# Proving of uniform integrability [closed]

We know one of the definitions of uniform integrability is:

$$\lim_{M\to\infty} \sup_{n\in N} E[|X_n|\cdot 1_{|X_n>M|}]\to 0$$

I wanna know how to prove the equivalence to

$$\lim_{M\to\infty} \limsup_{n\to\infty} E[|X_n|\cdot 1_{|X_n>M|}]\to 0$$

• Enclose in $...$ for inline formula and $$...$$ for displayed formula instead of that. – UmbQbify -Key20- Aug 1 at 10:31

One implication is obvious. For the other part note that if $$\lim \sup E[|X_n|1_{|X_n|>M_o}] <\epsilon$$ for some $$M_0$$ then there exists $$n_0$$ such that $$E[|X_n|1_{|X_n|>M_o}|<\epsilon$$ for all $$n \geq n_0$$. For $$n=1,2..,n_0-1$$ $$E[|X_n|1_{|X_n|>M}] \to 0$$ as $$M \to \infty$$. Hence there exist $$M_1,M_2,...,M_{n_0-1}$$ such that $$E[|X_n|1_{|X_n|>M_o}] <\epsilon$$ for each $$n . Now take the maximum of $$M_1,M_1,M_2,...,M_{n_0-1}$$.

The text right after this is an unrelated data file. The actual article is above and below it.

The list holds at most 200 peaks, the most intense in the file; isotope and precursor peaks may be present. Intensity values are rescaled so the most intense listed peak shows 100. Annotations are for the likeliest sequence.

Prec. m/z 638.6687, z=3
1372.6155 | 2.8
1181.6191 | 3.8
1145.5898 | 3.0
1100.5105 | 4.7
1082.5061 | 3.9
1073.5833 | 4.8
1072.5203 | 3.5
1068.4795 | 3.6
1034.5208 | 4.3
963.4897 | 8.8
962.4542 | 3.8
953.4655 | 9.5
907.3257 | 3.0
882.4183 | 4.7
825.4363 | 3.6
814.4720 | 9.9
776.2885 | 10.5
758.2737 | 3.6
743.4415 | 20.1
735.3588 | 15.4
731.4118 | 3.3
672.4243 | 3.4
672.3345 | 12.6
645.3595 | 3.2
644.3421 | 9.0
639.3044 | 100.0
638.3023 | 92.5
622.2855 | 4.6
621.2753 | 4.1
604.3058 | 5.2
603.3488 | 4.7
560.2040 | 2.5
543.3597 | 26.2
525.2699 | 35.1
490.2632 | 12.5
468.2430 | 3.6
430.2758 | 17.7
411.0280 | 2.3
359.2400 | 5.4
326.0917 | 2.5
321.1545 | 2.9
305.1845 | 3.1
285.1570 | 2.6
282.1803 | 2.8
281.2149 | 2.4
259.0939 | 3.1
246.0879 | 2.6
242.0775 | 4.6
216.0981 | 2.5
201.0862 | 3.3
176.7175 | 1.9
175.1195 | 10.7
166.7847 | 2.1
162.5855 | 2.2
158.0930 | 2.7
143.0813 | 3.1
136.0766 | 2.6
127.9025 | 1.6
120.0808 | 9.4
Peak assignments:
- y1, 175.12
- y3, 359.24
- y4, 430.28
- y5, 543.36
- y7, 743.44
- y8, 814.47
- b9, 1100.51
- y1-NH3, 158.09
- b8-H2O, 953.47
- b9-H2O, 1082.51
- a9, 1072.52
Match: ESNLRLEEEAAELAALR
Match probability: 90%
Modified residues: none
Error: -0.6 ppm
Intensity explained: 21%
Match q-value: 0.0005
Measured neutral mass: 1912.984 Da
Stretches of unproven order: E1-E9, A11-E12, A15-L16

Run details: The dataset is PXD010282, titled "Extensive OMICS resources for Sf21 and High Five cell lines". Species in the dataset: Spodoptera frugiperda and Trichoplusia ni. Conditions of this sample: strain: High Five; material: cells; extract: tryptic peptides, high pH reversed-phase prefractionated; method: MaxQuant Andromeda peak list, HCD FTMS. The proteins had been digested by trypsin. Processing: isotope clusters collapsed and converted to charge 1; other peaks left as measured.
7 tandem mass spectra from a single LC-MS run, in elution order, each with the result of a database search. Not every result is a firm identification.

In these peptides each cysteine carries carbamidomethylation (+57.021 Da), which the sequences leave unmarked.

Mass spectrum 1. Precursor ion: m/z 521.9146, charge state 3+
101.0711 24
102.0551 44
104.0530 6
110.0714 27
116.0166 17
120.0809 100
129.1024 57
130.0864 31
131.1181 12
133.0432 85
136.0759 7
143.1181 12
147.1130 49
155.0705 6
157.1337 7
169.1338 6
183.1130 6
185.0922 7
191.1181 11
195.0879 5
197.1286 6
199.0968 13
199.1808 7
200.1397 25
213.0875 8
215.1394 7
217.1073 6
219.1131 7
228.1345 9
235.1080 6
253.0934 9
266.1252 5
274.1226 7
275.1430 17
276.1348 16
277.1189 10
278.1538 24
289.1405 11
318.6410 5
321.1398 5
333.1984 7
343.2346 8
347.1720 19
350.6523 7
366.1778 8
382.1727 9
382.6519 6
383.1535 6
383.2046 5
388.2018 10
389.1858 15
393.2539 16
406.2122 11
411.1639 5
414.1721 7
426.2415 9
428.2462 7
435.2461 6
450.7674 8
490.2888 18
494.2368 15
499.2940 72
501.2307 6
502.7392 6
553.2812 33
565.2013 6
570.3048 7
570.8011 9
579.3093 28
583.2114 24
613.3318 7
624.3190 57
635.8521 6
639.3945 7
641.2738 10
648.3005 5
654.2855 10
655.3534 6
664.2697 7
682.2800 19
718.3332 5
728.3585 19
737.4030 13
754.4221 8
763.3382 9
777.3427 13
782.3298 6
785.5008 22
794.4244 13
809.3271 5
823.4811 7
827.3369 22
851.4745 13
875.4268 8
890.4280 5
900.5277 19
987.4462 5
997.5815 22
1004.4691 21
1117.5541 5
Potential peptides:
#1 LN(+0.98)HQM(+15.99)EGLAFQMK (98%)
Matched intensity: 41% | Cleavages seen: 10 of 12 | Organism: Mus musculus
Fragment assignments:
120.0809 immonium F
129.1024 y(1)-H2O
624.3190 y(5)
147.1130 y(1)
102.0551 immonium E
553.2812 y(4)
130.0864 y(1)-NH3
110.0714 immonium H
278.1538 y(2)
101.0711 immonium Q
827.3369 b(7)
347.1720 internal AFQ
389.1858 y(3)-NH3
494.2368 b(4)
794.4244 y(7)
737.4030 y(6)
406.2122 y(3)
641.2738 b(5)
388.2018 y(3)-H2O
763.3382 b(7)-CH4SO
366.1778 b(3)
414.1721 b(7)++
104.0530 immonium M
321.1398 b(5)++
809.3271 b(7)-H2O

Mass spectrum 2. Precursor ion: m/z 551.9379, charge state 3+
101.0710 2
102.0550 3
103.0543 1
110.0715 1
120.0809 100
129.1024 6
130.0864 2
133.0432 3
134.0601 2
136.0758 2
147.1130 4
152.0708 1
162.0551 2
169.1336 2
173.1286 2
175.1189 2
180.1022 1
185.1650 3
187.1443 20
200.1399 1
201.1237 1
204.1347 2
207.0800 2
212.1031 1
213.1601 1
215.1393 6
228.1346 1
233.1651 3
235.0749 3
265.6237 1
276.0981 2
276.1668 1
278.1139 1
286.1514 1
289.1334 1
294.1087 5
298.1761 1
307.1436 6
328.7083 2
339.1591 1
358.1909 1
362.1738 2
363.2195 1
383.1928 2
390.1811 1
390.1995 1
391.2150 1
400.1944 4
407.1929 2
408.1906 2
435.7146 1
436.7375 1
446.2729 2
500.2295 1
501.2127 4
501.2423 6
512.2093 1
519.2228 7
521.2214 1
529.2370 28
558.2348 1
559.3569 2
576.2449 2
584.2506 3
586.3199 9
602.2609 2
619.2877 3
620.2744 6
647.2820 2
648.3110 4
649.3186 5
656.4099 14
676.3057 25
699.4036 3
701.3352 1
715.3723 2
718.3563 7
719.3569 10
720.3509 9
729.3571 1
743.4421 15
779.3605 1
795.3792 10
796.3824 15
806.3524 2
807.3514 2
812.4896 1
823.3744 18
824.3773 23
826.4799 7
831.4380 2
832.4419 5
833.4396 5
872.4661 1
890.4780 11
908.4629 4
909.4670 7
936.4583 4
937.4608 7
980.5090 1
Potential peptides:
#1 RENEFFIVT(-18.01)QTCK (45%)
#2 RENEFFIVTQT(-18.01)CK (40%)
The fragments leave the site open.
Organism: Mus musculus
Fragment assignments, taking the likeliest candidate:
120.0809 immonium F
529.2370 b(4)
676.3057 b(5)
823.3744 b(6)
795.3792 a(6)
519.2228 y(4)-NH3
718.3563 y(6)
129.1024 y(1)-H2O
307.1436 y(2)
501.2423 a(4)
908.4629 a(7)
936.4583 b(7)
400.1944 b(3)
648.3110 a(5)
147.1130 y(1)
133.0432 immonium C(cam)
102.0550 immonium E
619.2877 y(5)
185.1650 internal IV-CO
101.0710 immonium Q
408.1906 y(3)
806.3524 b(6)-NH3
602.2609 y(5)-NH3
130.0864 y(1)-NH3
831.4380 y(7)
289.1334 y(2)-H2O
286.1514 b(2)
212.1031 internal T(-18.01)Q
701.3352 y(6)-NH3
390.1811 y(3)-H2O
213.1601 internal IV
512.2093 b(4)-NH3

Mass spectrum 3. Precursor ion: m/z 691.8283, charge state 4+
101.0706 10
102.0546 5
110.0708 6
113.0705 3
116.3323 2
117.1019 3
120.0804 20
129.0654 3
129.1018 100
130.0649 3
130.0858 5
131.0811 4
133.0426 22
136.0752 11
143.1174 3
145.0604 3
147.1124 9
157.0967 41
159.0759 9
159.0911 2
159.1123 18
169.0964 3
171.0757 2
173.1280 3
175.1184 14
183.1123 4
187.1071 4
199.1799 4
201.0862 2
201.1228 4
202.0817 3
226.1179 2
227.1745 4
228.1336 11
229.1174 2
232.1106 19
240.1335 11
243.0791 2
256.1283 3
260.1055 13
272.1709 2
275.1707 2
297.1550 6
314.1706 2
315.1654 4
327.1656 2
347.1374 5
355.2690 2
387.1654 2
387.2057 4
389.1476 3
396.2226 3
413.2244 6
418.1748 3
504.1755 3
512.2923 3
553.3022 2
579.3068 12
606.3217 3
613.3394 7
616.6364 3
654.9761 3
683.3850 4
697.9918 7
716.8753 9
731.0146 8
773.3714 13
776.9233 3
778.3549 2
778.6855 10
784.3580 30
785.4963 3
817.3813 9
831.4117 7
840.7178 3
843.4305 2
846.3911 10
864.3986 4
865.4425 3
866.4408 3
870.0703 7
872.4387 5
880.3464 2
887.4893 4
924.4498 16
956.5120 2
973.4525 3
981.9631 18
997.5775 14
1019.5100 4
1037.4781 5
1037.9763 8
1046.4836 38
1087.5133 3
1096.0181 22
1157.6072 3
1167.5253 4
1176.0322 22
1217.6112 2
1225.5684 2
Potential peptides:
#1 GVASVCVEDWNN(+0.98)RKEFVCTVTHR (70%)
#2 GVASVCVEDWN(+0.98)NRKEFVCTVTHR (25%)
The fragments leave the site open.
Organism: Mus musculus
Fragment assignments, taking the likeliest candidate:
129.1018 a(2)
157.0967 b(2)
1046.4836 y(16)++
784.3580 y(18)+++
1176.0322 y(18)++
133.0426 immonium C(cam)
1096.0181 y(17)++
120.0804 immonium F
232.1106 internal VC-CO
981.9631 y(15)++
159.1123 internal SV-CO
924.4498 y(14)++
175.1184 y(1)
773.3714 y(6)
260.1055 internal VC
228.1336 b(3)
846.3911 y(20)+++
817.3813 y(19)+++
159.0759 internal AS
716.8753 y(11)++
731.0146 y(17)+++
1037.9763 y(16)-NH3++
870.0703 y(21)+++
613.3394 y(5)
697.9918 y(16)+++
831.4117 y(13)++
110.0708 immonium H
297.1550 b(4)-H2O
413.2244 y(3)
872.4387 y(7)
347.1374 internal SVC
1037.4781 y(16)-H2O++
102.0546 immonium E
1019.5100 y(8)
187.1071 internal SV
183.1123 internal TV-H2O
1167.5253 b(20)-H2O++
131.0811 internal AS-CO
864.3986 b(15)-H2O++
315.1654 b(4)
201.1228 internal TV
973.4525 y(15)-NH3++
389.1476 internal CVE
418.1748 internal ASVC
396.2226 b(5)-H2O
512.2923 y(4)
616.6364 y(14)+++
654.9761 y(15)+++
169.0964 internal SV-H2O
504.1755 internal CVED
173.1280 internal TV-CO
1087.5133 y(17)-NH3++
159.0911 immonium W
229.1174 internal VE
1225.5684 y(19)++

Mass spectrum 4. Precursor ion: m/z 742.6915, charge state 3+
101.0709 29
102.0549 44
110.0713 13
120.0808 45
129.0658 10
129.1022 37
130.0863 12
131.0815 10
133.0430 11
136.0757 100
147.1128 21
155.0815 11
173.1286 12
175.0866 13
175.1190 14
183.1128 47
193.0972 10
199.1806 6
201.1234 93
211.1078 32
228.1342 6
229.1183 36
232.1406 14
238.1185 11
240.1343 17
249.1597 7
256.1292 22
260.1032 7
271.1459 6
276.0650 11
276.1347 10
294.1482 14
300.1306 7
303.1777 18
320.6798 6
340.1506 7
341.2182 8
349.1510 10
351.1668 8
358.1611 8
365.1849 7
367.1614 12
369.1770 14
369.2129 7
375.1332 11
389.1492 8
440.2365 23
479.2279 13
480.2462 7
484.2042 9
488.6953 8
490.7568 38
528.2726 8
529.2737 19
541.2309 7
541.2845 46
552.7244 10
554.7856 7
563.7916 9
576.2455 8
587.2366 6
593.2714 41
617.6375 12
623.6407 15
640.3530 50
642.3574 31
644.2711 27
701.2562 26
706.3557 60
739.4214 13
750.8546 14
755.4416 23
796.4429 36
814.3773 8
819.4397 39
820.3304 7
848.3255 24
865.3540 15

[I have used the fact that if $$X$$ is any integrable random variable then $$E[X1_{|X|>M}] \to 0$$ as $$M \to \infty$$. This follows by DCT].